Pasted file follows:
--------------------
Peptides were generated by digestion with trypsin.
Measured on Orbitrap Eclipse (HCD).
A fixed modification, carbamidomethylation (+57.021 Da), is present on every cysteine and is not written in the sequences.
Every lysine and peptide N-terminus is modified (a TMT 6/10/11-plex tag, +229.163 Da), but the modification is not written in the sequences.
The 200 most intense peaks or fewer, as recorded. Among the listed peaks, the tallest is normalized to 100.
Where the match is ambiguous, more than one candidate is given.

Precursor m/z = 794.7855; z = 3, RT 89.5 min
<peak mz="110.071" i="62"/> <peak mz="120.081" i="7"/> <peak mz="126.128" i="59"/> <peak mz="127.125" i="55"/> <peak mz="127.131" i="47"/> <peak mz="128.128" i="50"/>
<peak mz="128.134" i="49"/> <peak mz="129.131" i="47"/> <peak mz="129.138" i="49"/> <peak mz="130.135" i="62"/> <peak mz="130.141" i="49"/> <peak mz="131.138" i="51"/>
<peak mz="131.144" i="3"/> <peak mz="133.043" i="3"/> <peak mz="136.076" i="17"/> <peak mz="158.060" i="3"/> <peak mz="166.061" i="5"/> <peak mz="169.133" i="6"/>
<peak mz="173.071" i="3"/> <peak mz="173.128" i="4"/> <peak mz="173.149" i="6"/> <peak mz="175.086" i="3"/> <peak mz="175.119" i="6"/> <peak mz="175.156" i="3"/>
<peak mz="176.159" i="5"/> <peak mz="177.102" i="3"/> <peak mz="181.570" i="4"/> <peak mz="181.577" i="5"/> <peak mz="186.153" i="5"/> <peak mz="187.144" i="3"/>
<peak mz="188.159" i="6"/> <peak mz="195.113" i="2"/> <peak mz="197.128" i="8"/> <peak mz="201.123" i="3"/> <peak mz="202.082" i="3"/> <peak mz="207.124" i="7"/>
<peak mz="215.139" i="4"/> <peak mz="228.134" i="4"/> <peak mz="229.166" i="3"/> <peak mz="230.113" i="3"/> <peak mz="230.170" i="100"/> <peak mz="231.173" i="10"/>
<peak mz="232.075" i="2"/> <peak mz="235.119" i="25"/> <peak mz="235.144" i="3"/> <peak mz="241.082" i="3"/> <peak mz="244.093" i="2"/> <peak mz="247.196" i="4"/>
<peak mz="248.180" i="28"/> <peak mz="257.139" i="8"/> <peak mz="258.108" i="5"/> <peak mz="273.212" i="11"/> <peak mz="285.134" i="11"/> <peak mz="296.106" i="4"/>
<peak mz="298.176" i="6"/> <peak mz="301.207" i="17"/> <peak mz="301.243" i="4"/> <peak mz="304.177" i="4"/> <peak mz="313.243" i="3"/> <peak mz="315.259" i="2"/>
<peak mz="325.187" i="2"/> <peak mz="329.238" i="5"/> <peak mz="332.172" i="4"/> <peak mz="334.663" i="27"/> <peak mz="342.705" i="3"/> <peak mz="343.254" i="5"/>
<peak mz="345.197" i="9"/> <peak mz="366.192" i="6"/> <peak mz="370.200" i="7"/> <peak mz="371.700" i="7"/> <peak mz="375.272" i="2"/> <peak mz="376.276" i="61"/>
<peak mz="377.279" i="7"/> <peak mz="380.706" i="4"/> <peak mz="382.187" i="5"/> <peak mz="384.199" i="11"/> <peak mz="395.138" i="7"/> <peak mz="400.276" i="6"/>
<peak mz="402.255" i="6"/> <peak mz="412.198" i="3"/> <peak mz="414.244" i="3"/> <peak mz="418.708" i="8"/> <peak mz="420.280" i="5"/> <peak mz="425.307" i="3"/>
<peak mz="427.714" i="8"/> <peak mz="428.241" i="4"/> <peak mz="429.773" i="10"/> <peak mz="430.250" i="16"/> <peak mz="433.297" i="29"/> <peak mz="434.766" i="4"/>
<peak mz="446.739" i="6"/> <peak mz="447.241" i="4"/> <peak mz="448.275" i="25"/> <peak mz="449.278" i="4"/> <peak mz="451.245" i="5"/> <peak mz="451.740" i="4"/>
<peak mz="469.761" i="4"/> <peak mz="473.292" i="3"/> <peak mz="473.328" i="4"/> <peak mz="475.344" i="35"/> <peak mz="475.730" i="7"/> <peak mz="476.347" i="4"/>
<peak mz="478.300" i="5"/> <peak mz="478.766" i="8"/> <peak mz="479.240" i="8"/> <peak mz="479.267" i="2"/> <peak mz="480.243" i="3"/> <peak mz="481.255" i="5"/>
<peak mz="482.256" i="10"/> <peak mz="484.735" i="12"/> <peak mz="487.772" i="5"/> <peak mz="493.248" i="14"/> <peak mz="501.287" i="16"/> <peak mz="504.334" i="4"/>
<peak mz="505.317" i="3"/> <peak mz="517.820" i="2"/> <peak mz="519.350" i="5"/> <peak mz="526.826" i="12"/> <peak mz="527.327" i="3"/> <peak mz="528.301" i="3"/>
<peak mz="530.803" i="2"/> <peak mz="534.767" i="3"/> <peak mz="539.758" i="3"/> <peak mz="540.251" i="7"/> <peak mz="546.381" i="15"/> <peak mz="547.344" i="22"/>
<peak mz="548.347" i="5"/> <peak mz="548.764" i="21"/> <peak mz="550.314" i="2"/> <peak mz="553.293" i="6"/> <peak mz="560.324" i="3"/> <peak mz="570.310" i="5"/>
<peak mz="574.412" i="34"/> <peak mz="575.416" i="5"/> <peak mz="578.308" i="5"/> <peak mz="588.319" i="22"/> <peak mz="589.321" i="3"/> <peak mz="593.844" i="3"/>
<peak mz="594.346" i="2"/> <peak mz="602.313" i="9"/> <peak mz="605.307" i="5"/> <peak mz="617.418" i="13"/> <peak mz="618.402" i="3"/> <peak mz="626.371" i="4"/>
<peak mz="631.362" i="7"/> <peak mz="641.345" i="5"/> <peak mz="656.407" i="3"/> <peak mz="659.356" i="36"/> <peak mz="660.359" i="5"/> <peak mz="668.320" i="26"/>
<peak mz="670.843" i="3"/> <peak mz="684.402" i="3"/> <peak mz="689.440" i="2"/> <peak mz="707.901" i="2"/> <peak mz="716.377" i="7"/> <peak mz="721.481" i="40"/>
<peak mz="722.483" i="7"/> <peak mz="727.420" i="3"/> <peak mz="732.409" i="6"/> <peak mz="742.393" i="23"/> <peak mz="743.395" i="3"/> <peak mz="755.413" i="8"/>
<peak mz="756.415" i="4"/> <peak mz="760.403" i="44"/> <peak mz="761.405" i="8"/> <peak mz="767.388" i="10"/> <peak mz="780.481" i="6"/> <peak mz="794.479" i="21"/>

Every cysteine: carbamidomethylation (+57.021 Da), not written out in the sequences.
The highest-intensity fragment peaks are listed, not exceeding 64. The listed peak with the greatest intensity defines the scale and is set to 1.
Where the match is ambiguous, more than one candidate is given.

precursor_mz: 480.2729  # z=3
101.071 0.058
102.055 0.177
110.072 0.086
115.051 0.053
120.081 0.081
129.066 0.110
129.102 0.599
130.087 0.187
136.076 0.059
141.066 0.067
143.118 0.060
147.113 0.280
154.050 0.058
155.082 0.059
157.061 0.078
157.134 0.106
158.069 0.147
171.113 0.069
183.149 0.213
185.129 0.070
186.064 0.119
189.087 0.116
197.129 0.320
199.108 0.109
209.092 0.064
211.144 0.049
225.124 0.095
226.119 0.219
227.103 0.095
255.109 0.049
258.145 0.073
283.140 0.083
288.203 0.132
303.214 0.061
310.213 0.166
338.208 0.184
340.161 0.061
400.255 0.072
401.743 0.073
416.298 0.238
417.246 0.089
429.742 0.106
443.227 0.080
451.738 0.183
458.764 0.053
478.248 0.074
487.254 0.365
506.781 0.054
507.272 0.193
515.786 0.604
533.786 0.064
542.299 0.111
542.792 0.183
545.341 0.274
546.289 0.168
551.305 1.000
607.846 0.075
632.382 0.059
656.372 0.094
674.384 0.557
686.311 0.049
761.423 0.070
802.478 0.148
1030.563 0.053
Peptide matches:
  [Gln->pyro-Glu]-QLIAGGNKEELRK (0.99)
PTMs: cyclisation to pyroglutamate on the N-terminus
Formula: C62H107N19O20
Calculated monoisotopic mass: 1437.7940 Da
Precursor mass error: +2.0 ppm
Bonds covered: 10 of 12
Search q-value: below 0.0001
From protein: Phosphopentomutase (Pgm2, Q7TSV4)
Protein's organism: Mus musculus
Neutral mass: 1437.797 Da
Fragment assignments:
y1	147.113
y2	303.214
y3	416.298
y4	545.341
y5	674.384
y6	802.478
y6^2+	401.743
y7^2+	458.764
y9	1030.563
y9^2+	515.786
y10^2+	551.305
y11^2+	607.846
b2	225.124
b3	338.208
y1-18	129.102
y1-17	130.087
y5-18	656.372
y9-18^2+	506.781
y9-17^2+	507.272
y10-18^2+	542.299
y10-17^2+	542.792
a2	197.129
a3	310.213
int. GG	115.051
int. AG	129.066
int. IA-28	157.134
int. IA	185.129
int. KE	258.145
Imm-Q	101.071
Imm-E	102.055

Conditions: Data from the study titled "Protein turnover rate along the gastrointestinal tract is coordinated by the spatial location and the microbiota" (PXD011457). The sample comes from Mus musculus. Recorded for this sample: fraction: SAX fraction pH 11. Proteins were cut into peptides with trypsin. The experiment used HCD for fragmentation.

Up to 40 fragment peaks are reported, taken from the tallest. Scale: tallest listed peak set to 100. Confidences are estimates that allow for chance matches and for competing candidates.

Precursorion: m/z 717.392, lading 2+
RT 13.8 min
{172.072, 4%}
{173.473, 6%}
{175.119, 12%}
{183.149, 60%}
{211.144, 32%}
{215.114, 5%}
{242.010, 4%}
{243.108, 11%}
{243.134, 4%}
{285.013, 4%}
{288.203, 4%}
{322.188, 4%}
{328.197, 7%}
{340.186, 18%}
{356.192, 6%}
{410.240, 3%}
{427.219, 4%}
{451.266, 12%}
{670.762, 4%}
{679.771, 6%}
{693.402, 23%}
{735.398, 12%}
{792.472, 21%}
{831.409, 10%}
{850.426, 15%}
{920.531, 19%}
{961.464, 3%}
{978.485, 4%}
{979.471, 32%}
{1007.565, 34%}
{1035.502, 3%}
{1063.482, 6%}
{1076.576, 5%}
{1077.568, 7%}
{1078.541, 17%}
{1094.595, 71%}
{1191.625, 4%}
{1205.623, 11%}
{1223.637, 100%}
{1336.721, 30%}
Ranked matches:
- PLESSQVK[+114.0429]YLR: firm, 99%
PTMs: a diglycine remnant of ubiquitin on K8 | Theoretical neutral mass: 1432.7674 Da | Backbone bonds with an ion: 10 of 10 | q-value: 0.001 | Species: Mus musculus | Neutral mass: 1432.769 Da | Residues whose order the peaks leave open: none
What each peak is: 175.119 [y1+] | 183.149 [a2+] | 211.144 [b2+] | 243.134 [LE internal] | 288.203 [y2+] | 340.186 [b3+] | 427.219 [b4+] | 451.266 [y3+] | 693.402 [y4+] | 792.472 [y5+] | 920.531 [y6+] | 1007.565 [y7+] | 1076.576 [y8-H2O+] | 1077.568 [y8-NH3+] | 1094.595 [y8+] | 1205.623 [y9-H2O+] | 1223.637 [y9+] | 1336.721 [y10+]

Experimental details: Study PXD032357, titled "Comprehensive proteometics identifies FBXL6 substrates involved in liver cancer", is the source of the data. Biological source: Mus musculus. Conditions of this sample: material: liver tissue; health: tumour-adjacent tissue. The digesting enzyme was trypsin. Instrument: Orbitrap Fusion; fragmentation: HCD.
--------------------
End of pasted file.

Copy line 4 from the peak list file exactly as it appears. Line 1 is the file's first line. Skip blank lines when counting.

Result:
Every lysine and peptide N-terminus is modified (a TMT 6/10/11-plex tag, +229.163 Da), but the modification is not written in the sequences.